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Music therapy my taik
Music therapy my taik
Music therapy my taik
Music therapy my taik
Music therapy my taik
Music therapy my taik
Music therapy my taik
Music therapy my taik
Music therapy my taik
Music therapy my taik
Music therapy my taik
Music therapy my taik
Music therapy my taik
Music therapy my taik
Music therapy my taik
Music therapy my taik
Music therapy my taik
Music therapy my taik
Music therapy my taik
Music therapy my taik
Music therapy my taik
Music therapy my taik
Music therapy my taik
Music therapy my taik
Music therapy my taik
Music therapy my taik
Music therapy my taik
Music therapy my taik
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Music therapy my taik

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  • http://www.meditationiseasy.com/instant_meditation/brain_waves_frequencies.php
  • Transcript

    • 1. MUSIC THERAPY-MY TAIK EMAN YOUSSIF
    • 2. THE CONTENT Types of wave length in the brain Therapy with wave length music
    • 3. http://www.youtube.com/watch?v =OI-Dx7wGEFI
    • 4. If u turn on radio wave lengh headphone and computer recorder u listen by 2 ears if u had a 400 HZ tone in one ear if u had 404 HZ in the other u wouid receive a third tone of 4 HZ
    • 5. Neural oscillations Neural oscillations are observed throughout the central nervous system and at all levels, e.g., spike trains, local field potentials and large-scale oscillations which can be measured by electroencephalography
    • 6. Neural oscillations and synchronization have been linked to many cognitive functions such as information transfer, perception, motor control and memory
    • 7. Neurons can generate rhythmic patterns of action potentials or spikes. Some types of neurons have the tendency to fire at particular frequencies, so-called resonators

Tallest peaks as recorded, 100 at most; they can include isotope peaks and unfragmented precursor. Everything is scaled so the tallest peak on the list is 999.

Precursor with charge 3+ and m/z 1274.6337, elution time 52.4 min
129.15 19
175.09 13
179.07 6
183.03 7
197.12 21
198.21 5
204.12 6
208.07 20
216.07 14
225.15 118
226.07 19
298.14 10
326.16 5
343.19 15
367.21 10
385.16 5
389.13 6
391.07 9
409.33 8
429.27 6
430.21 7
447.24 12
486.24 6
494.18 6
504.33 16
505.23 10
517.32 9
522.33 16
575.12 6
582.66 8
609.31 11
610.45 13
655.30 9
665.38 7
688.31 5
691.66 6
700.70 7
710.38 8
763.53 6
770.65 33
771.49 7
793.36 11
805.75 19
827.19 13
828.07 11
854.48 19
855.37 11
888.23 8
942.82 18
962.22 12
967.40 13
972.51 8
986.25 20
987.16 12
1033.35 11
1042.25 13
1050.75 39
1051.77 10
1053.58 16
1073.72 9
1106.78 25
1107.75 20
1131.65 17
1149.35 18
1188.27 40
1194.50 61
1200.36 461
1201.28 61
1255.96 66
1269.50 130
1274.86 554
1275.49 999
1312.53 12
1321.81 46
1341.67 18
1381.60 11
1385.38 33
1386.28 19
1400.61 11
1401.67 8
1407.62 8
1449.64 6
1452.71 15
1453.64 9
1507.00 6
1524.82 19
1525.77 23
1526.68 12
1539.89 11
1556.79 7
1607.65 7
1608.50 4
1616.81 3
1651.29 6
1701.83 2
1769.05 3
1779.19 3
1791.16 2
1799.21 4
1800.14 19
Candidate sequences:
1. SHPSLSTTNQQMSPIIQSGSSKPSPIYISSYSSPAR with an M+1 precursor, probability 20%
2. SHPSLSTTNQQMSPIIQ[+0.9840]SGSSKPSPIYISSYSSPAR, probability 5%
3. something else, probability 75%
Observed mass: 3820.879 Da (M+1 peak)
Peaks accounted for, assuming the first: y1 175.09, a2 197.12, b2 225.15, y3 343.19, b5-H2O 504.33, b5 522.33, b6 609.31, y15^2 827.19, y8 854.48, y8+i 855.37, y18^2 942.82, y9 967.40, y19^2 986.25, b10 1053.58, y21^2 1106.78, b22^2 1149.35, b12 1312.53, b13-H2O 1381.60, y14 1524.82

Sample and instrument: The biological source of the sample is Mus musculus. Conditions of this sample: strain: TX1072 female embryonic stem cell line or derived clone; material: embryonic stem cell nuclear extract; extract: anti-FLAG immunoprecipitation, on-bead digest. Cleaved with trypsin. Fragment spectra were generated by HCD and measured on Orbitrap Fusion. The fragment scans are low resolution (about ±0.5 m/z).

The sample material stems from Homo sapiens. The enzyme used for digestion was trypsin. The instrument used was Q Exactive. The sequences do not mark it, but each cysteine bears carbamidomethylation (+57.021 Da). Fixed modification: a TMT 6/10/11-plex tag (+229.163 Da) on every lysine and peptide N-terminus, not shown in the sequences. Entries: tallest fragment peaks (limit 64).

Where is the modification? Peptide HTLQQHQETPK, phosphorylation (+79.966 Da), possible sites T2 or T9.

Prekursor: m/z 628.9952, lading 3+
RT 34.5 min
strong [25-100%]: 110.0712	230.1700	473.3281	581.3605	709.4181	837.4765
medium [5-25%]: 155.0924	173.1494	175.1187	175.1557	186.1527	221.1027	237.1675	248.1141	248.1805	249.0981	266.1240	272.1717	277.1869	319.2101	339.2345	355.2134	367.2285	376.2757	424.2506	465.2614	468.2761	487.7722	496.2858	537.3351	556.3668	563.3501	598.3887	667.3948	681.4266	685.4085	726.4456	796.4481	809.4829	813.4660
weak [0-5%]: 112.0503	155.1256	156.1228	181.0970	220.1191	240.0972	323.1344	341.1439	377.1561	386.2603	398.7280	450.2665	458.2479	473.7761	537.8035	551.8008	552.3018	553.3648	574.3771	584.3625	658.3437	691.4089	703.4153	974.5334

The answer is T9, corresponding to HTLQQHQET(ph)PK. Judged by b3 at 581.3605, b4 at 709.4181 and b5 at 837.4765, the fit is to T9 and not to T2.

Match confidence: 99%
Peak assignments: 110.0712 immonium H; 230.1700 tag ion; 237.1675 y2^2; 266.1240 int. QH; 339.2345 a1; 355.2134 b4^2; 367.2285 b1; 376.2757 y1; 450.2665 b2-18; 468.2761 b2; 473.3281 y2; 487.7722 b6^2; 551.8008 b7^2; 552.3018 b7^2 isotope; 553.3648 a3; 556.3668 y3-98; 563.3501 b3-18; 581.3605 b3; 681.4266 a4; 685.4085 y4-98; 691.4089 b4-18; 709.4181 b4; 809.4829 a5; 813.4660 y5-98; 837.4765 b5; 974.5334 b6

• 8. Oscillatory activity can also be observed in the form of subthreshold membrane potential oscillations (i.e. in the absence of action potentials).[9] If numerous neurons spike in synchrony, they can give rise to oscillations in local field potentials (LFPs)
    • 9. The functions of neural oscillations are wide ranging and vary for different types of oscillatory activity. Examples are the generation of rhythmic activity such as a heartbeat and the neural binding of sensory features in perception, such as the shape and color of an object. Neural oscillations also play an important role in many neurological disorders, such as excessive synchronization during seizure activity in epilepsy or tremor in patients with Parkinson's disease. Oscillatory activity can also be used to control external devices in brain-computer interfaces, in which subjects can control an external device by changing the amplitude of particular brain rhythmics
    • 10. Neurons generate action potentials resulting from changes in the electric membrane potential. Neurons can generate multiple action potentials in sequence forming so-called spike trains. These spike trains are the basis for neural coding and information transfer in the brain. Spike trains can form all kinds of patterns, such as rhythmic spiking and bursting, and often display oscillatory activity Microscopic
    • 11. Alpha wave Alpha waves are neural oscillations in the frequency range of 8–13 Hz arising from synchronous and coherent predominantly originate from the occipital lobe during wakeful relaxation with closed eyes.
    • 12. The second occurrence of alpha wave activity is during REM sleep. As opposed to the awake form of alpha activity, this form is located in a frontal-central location in the brain
    • 13. Delta wave A delta wave is a high amplitude brain wave with a frequency of oscillation between 0–4 hertz. usually associated with the deepest stages of sleep (3 NREM), also known as slow-wave sleep (SWS), and aid in characterizing the depth of sleep Delta waves can arise either in the thalamus or in the cortex. When associated with the thalamus Delta activity stimulates the release of several hormones, including growth hormone releasing hormone GHRH and prolactin (PRL). GHRH is released from the hypothalamus, which in turn stimulates release of growth hormone from the pituitary.
    • 14. Theta rhythm Cortical theta rhythms" are low-frequency components of scalp EEG, usually recorded from humans in the 4–7 Hz range, regardless of their source. Cortical theta is observed frequently in young children. In older children and adults, it tends to appear during meditative, drowsy, or sleeping states, but not during the deepest stages of sleep